The dismal swamp, a few miles north of home

Gary Lilley

you ain't gotta go back to where you once were,
that's what my aunt marcella said when she gave me
the keys to her white 87 oldsmobile cutlass supreme
with no reverse. i was gonna have to drive to dc
from sandy cross, along the edge of the dismal
where I used to go when I was seventeen
to get away from the shattering of the house.
marcella's brother, the man who married my mother
beating her. i would pull off the narrow road
bordering the swamp, up to the muck and water,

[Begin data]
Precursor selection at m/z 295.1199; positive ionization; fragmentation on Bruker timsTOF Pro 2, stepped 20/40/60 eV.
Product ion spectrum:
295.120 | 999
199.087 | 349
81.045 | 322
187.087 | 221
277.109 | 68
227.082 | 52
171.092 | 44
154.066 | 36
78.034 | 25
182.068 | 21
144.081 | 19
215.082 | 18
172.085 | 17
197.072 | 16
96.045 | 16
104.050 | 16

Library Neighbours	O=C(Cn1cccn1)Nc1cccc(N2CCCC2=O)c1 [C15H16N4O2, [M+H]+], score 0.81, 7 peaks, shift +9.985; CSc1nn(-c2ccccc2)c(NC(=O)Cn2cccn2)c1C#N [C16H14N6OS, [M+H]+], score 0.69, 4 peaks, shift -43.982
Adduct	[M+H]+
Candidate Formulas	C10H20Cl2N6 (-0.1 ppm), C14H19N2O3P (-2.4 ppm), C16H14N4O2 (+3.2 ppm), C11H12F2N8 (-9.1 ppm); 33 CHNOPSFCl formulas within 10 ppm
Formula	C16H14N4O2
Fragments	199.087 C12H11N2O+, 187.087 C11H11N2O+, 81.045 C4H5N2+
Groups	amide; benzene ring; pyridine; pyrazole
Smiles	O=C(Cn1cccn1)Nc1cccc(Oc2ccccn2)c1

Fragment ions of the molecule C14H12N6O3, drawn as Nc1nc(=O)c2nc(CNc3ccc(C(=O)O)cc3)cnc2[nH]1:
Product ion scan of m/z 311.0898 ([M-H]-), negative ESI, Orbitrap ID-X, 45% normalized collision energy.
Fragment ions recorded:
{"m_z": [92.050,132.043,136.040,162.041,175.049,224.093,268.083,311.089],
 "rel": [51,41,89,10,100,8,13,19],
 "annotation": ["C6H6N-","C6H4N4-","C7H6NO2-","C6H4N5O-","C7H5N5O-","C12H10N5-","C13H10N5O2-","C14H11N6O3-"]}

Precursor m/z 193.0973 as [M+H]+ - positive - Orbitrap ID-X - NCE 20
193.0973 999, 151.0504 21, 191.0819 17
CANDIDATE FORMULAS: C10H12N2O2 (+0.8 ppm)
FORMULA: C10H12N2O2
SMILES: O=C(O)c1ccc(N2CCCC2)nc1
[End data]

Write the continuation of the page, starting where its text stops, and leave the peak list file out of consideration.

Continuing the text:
into the natural silences caught
in the twisted roots of the cypress

to smoke and plan the burning of the man.
the scattering of his ashes along the same highways
he pushed his rig down every week, to give
him a flaming diesel freedom. friday nights,
his truck engine ticking, cooling in the yard
as he sits in the house with a fifth of scotch
until he's drunk enough to shoot his shotgun
at the stars. etta james' "tell mama," a secret
road memory resonating on the stereo, he'd start
busting windows and kicking ass all the way
to the church door. a sunday deacon. my mother
wearing caked make-up and big shades as he prays
for someone to make everything alright.

 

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